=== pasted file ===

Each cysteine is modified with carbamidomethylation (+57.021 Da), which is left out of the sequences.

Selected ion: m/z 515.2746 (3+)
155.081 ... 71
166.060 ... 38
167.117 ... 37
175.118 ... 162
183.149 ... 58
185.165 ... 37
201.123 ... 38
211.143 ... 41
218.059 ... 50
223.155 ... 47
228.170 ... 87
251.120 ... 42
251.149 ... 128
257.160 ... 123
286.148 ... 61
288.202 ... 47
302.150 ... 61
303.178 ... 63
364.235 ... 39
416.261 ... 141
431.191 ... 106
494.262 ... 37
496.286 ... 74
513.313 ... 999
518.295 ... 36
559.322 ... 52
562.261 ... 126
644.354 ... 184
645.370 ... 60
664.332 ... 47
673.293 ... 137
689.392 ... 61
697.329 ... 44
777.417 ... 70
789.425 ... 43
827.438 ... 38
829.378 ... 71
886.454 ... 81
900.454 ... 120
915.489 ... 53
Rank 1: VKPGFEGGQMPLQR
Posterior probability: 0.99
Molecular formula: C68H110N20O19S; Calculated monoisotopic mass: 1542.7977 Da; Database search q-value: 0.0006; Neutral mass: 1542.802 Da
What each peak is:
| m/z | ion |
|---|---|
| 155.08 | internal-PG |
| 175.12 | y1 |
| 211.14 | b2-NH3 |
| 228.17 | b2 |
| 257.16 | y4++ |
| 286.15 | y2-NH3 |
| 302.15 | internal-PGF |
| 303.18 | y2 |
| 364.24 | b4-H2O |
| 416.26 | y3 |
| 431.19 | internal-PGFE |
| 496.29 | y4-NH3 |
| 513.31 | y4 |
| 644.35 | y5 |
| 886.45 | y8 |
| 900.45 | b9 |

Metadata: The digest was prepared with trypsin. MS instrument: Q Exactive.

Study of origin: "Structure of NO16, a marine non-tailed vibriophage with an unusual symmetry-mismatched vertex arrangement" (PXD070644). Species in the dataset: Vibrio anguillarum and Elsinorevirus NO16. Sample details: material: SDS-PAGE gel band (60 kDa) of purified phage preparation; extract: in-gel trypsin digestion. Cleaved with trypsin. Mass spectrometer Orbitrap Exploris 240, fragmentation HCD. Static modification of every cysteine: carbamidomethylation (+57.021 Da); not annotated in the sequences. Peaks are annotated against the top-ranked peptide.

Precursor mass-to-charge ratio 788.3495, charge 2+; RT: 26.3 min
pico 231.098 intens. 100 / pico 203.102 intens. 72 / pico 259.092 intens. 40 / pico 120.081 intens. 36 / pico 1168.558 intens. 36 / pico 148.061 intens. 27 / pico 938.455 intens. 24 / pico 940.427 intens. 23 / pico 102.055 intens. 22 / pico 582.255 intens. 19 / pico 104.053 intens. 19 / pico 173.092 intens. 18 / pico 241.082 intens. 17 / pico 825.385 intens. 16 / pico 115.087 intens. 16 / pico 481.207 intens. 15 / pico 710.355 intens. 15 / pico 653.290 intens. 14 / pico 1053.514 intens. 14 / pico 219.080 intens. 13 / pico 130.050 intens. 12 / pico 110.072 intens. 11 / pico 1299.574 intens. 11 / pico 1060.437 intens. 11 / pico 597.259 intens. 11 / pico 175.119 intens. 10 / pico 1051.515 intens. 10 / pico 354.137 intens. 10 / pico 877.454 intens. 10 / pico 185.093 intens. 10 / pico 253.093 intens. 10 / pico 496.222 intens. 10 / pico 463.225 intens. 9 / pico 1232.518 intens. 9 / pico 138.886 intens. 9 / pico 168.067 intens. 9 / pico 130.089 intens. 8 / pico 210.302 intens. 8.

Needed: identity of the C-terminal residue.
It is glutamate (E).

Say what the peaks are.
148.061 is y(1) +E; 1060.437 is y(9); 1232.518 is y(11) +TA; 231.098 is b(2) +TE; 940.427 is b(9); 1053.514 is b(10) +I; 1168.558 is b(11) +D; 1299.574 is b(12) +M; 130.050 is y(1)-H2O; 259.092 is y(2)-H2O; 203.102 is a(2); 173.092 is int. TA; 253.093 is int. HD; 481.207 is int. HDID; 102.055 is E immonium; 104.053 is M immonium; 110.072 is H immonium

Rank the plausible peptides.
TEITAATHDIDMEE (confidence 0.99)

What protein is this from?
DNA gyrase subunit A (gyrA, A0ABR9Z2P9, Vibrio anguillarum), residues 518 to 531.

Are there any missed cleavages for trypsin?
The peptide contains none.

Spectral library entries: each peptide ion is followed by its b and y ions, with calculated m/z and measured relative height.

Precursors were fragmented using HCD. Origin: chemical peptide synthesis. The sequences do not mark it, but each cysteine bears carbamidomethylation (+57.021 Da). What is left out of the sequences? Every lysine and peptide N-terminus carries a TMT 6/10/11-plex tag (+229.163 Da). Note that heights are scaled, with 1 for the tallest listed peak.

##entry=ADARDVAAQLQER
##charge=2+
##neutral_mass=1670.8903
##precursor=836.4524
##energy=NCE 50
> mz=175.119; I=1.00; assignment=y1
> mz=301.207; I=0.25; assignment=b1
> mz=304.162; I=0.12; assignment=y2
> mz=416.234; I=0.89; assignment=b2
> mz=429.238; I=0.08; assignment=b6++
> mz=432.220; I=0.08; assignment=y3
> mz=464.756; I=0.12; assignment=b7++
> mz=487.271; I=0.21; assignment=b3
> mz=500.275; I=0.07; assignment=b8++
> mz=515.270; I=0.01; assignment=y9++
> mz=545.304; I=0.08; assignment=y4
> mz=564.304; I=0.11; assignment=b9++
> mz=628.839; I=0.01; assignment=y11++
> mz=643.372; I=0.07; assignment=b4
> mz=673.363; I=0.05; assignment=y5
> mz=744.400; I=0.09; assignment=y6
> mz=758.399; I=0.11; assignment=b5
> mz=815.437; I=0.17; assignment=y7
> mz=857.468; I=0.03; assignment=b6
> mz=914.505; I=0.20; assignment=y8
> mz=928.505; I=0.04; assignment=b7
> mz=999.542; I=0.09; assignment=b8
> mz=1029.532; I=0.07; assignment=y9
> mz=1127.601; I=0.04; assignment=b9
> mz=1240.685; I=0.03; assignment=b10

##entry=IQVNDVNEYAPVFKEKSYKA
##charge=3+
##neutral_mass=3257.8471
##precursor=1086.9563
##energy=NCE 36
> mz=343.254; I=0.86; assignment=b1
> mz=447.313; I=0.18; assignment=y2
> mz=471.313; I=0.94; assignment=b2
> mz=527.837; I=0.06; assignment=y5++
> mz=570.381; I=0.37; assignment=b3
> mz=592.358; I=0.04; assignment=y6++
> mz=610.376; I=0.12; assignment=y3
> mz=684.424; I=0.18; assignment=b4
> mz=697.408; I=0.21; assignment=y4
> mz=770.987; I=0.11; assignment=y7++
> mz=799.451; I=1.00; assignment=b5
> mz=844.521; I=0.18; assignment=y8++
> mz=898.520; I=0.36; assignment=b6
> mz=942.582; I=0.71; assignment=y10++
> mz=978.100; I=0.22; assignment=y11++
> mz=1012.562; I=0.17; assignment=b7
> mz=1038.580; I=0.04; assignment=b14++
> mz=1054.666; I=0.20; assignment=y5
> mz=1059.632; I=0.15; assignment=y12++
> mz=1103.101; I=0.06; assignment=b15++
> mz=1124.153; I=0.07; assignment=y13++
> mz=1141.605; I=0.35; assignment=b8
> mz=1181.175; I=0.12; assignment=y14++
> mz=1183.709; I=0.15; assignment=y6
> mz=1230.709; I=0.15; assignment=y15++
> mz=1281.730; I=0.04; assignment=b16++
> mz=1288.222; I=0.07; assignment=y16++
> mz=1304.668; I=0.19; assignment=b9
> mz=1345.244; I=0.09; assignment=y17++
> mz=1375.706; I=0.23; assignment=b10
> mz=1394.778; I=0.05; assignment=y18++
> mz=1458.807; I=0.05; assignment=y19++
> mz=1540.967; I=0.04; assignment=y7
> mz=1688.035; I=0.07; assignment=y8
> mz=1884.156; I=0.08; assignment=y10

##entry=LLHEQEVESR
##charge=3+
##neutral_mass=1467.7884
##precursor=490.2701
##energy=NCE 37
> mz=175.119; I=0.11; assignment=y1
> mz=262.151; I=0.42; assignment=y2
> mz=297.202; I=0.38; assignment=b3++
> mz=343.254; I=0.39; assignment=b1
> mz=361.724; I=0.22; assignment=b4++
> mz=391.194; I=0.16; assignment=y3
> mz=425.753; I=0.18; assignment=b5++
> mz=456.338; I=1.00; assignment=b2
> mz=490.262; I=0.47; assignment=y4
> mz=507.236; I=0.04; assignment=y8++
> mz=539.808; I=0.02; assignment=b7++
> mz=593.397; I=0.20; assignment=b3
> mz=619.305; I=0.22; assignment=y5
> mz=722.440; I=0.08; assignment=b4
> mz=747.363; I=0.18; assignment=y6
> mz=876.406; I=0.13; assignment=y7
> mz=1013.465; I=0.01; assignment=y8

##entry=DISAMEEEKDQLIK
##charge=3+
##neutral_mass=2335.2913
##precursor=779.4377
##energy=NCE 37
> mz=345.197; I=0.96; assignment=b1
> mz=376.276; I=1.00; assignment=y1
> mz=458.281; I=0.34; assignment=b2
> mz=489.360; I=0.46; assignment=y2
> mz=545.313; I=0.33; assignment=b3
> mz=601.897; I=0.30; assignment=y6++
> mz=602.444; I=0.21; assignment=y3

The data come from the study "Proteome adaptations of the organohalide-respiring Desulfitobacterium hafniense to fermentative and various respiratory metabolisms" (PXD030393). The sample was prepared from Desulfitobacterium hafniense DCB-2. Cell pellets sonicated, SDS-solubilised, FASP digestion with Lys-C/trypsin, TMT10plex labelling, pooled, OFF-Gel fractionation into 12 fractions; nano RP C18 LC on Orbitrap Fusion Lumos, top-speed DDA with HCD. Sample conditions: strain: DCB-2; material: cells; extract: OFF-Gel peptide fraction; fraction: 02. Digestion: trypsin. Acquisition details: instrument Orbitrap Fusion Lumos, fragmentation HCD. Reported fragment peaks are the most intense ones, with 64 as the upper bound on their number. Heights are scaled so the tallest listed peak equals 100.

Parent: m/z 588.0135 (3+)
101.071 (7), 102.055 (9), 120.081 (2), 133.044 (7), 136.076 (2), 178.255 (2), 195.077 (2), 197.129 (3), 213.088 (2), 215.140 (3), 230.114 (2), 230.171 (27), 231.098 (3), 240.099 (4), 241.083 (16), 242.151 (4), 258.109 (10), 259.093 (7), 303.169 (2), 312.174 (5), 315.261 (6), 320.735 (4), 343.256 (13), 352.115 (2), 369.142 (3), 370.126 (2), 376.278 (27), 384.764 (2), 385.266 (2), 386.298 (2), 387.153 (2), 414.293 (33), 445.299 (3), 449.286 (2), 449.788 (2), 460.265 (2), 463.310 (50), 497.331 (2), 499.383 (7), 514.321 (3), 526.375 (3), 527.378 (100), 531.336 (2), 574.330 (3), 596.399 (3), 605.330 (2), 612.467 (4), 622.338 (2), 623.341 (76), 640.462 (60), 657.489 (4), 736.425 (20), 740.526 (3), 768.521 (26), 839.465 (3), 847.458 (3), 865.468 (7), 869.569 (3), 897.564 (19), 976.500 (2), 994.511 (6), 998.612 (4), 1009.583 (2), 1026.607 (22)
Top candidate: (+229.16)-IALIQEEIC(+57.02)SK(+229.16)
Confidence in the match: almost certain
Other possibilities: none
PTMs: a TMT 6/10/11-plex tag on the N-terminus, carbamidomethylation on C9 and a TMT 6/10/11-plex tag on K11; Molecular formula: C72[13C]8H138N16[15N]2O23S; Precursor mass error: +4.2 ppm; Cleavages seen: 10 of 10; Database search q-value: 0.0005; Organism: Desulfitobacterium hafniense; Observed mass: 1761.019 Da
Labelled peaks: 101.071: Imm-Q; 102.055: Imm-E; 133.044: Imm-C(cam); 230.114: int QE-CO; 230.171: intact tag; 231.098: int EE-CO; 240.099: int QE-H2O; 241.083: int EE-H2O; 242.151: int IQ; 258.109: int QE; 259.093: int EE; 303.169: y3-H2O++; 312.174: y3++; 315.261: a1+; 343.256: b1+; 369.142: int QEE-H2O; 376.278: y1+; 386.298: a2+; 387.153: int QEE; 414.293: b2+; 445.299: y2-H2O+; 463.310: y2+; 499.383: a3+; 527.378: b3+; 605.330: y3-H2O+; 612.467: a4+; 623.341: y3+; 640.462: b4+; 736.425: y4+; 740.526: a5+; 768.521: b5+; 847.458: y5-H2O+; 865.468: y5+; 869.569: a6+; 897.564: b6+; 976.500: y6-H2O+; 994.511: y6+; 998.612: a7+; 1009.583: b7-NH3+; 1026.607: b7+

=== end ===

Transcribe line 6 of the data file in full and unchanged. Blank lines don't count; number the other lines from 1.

175.118 ... 162